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Ron Patterson

Ron Patterson

Ron Patterson is a retired computer engineer. He worked in Saudi Arabia for five years, two years at the Ghazlan Power Plant near Ras Tanura…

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OPEC At Peak Production

The OPEC Monthly Oil Market Report is out. OPEC took a hit in December, down 205,000 barrels per day. After examining the past and present production numbers, I believe that OPEC, except Iran, has peaked. That is, the combined production from all the other OPEC nations, has peaked. And any additional production from Libya is likely to be in tiny increments that won’t make much difference in the big picture. Other OPEC nations may show a slight increase from their current level. But the combined production from all the other 11 OPEC nations, 12 if you count Indonesia, has peaked.

Of course there will be some small increases from the other 11 OPEC countries from time to time but overall, in 2016 and beyond, I believe OPEC production will go from flat to down, with a greater chance of it going down. That is we are at, or near, the peak right now. There might be a slight uptick of their combined production in the coming months but not enough to get excited about.

All Data in the charts below is through December and is in thousand barrels per day.

(Click to enlarge)

OPEC production, in the chart above does not include Indonesia. OPEC 12 was down 204,000 barrels per day.

(Click to enlarge)

OPEC uses secondary sources such as Platts and other agencies to report their production numbers. These numbers are pretty accurate and usually have only slight revisions month to month. The biggest changes were from Iraq, Nigeria and Saudi Arabia, all down.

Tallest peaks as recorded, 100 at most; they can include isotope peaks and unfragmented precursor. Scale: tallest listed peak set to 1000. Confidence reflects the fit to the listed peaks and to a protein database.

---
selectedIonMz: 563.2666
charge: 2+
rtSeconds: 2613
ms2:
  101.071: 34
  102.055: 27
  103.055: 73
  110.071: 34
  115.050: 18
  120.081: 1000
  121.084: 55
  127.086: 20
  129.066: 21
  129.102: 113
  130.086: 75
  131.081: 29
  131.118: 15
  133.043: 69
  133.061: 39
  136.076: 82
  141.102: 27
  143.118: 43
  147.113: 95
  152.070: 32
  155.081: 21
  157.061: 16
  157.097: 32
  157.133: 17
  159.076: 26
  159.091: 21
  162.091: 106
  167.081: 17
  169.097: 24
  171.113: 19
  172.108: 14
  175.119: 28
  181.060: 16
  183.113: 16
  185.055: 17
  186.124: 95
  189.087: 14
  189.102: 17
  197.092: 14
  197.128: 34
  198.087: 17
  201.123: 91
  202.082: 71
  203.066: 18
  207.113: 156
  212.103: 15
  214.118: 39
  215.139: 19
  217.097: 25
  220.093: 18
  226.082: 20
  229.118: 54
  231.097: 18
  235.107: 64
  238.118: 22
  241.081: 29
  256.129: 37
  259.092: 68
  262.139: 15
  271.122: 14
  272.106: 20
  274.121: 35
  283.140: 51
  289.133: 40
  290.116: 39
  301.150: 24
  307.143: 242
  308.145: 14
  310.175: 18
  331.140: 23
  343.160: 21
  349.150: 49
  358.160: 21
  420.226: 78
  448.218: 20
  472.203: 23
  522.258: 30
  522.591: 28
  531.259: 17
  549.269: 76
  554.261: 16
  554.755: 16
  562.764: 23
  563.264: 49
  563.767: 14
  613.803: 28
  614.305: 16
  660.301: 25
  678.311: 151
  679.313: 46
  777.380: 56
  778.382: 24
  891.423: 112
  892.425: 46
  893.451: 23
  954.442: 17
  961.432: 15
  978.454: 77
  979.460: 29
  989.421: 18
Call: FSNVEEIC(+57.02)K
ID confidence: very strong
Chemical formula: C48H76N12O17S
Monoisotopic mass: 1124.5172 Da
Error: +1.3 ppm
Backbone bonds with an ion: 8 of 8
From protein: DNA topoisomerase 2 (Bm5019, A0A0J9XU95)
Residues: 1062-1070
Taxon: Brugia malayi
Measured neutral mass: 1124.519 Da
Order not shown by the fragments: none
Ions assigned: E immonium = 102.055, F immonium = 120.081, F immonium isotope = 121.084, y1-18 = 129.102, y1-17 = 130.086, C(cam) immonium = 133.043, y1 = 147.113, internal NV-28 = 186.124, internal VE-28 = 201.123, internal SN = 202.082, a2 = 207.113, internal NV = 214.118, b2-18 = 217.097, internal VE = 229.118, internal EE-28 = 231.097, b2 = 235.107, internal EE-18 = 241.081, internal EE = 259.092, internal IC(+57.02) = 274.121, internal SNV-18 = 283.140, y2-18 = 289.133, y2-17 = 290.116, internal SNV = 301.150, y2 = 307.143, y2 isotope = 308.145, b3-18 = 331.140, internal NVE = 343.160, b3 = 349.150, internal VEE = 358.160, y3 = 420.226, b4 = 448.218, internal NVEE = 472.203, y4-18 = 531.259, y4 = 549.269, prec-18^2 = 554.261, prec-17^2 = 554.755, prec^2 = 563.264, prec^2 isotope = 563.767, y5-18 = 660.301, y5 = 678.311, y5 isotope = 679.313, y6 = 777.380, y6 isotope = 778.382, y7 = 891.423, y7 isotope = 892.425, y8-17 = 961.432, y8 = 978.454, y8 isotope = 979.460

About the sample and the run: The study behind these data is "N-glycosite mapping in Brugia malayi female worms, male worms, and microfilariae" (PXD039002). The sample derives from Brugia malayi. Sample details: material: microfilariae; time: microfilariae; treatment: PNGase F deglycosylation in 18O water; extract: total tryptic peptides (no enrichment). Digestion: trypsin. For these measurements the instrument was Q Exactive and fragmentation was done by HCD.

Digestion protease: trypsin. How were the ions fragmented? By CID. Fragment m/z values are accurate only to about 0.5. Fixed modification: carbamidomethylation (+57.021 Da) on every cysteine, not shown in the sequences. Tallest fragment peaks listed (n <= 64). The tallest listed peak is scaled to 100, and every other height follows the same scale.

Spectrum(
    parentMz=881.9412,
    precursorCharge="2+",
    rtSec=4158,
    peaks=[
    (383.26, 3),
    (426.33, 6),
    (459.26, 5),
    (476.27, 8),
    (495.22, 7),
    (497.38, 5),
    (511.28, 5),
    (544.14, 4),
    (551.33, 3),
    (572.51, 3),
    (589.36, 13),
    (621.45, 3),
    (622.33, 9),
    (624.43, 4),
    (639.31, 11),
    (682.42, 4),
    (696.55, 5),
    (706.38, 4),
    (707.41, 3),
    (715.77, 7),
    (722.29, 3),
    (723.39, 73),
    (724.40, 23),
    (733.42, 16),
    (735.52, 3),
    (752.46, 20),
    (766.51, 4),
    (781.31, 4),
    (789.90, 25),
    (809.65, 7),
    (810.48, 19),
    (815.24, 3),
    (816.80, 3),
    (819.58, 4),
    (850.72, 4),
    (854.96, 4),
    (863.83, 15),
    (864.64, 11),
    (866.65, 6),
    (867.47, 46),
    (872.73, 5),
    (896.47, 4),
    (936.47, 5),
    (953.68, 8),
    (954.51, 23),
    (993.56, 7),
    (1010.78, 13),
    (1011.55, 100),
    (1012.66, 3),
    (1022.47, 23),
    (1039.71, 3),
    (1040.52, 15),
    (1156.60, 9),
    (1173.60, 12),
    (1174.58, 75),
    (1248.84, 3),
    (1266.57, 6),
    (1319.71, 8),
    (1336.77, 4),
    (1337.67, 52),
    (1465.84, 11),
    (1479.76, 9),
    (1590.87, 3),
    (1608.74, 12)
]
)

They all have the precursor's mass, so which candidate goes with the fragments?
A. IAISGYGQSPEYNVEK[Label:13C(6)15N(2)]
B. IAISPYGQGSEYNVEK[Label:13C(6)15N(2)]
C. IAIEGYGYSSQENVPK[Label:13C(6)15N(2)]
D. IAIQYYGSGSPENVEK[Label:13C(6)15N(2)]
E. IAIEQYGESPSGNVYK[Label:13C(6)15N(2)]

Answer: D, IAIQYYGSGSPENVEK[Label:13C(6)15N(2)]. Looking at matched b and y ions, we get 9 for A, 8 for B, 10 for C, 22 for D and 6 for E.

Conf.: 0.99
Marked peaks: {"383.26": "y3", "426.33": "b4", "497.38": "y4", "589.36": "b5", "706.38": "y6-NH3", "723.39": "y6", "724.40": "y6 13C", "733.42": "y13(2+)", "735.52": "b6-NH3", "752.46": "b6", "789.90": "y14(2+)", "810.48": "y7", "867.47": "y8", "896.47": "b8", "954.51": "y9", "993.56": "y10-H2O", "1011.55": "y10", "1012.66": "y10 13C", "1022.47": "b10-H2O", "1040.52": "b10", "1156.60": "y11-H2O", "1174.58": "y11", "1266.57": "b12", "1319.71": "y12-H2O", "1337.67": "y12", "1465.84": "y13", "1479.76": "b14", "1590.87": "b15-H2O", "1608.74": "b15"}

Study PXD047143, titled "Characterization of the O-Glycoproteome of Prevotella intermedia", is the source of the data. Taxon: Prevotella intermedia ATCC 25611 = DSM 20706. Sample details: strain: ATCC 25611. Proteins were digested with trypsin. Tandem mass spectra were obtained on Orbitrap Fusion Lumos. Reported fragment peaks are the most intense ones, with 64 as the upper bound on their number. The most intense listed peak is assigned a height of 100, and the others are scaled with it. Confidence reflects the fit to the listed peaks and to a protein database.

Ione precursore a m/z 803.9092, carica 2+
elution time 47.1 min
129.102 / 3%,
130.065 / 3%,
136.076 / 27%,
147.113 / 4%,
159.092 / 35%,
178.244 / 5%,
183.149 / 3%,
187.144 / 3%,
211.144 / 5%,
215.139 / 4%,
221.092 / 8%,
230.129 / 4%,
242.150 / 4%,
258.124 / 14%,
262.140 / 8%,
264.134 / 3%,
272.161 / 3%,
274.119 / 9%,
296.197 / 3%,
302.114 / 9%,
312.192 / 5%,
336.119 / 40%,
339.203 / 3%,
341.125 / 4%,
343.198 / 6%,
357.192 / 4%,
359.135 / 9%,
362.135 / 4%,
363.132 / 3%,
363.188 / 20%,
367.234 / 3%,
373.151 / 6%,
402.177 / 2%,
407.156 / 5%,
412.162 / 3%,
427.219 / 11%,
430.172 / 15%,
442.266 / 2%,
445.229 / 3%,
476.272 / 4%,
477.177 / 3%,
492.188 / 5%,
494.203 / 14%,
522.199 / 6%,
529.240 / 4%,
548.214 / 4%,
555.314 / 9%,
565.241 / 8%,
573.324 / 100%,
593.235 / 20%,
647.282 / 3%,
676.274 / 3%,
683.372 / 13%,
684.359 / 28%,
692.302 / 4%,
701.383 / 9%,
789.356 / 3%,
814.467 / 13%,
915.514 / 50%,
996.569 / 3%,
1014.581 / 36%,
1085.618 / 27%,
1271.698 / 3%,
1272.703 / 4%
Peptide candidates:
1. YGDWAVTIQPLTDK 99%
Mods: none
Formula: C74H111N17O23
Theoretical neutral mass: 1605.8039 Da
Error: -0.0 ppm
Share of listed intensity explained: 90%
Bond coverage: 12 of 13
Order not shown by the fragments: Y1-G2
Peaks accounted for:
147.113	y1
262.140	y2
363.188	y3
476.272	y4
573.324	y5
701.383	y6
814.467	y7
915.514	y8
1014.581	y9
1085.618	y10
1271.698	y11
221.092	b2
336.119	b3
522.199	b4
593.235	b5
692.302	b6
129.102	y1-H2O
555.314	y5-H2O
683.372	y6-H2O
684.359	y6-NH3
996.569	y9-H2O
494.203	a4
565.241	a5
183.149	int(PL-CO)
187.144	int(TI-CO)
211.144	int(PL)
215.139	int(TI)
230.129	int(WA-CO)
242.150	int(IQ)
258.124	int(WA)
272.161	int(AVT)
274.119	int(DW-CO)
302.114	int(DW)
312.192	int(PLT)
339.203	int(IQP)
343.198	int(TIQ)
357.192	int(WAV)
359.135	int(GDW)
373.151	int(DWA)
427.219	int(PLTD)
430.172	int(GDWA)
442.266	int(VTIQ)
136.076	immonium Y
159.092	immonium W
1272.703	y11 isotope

(Click to enlarge)

Algeria peaked in November 2007 and has been in a steady decline since that point. Related: Cheap Oil Hits Housing In North Dakota, Texas, and Others

(Click to enlarge)

Angola has been holding steady since peaking in 2008 and 2010.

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Ecuador appears to have peaked this year. It is likely production will be down, but only slightly, next year.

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Sanctions were just lifted, in the middle of January, on Iran. I expect their production to be up by about half a million barrels per day, or slightly more, by year’s end. However I believe Iran will be the only OPEC nation with any significant production increase in 2016.

(Click to enlarge)

Iraq increased production more than any other OPEC nation in 2015.


(Click to enlarge)

I expect Kuwait will continue its slow decline from its peak in 2013.

(Click to enlarge)

Libya is struggling with its own Arab Spring. There is no way of knowing when, if ever, peace will break out there. I think it extremely unlikely they will produce as much as 1,000,000 bpd within the next 5 years or so. Related: Oman Offers to Slash Oil Production If OPEC Follows Suit

(Click to enlarge)

Nigeria is struggling with its own political revolution. But it appears they are in decline regardless of their political problems.

(Click to enlarge)

I believe Saudi Arabia is producing every barrel it possibly can. They will be lucky to hold this level for much longer.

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Qatar has lots of natural gas but its oil production has clearly peaked and is now in decline.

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From 2005 through 2010 the oil rig count in the UAE averaged around 12. In November their oil rig count stood at 48, 4 times its average. They have managed to increase production about 11% above their 2008 peak. I believe UAE production is about to follow Kuwait’s lead and rollover. The UAE’s rig count dropped by 4 in December.

(Click to enlarge)

Not much can be said about Venezuela. Their conventional oil is in decline but their bitumen production is keeping production relatively flat.